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Upon our return to Asmara we did the obligatory city tour, of which I am not very fond, but are included in just about every organized trip I have been on. I found it more interesting to watch our guide deal with the problems that arose along the way. The bell tower in the catholic church was locked and no one could find the key. There was a funeral going on in the coptic church and this brought about a debate between our Eritrean guide and British tour director as to whether it would be appropriate to tour the facility during the ceremony, although we had been granted permission. In the end I went in with the guide. We were followed rather closely by a Coptic priest which made me nervous at first. Within a few minutes I discovered he wasnít there to protest our intrusion, but to discuss the results of the American presidential election which had taken place the week before! He was quite chatty, but unfortunately the conversation was cut short because our guide was worried about the others waiting outside. The funeral ceremony looked interesting, involving very sonorous chanting and candles, and I would have liked to explore more, but we had to leave.

The next day we spent the morning riding the steam train (originating in the 1880s) down into the hills of Nefasit through spectacular scenery, over bridges, and through several tunnels. We got to meet the locals every 12 kms or so, when we would stop for Ďpressureí related issues. It was fascinating to see several dwellings were perched over steep precipices.

For our last day in Eritrea, we drove down to the Filfil forest a couple of hours from Asmara. It was a lovely location (we picnicked beside a dry riverbed), but unfortunately we had arrived in the heat of the midday sun. We spotted a few birds and some baboons playing in the distance, but it was really too hot out of the shade for me to be wandering around. I was feeling a little under the weather to begin with, I think the pace of the trip was finally catching up with me, and I didnít want to add sunstroke to my problems. It would have been much better to visit in the cool of the morning with a knowledgeable guide. It looked like a great spot for birding. Iím not sure what nearby accommodation options are available.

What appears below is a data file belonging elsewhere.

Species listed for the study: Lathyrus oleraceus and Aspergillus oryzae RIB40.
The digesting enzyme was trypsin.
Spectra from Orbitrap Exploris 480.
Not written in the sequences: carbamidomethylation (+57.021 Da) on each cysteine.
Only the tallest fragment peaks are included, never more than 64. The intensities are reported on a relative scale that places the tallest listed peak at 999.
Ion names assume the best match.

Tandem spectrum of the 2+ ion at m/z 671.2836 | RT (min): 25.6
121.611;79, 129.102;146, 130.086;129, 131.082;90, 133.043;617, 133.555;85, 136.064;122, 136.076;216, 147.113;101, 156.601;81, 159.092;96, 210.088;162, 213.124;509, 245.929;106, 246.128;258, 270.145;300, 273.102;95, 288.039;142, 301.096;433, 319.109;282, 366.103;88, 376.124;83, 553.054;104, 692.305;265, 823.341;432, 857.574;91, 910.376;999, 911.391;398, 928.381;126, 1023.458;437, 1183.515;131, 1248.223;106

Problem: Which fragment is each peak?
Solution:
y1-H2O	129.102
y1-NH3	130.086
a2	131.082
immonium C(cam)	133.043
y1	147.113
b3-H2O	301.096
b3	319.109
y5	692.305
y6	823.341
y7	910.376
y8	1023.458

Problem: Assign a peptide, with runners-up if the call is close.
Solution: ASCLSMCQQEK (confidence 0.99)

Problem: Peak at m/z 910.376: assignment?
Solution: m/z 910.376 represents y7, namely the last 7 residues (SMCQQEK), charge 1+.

Our meals were a combination of traditional Eritrean fare and Italian pasta. Varying items on the menu were frequently not available in restaurants. The meat I enjoyed the most was lamb. The goat was frequently unchewable, and more than once I would just swallow whole chunks. Fish was plentiful and good. The ubiquitous enjera (or injera) varied widely in quality. We later found that this was because various ingredients (such as sorghum or millet) would be added to the more expensive teff (?) to make it stretch a little farther.

Toilets ran the gamut. Carrying your own tissue is the norm. In one situation people waved at me through the alarmingly low window of the toilet as they walked by. By the end of the trip all the ladies in the group became expert at gauging just how long we could wait.

Now that I've been back a while and am recovered from the exhaustion of the pace and the flight back (ASM-JED-FRA-LHR-SFO-LAX!) my memories of Eritrea are becoming fonder. The strongest impression I was left with is the quiet dignity of the people. Cruisinred's comments have stirred a flicker of interest in Ethiopia and how it would compare.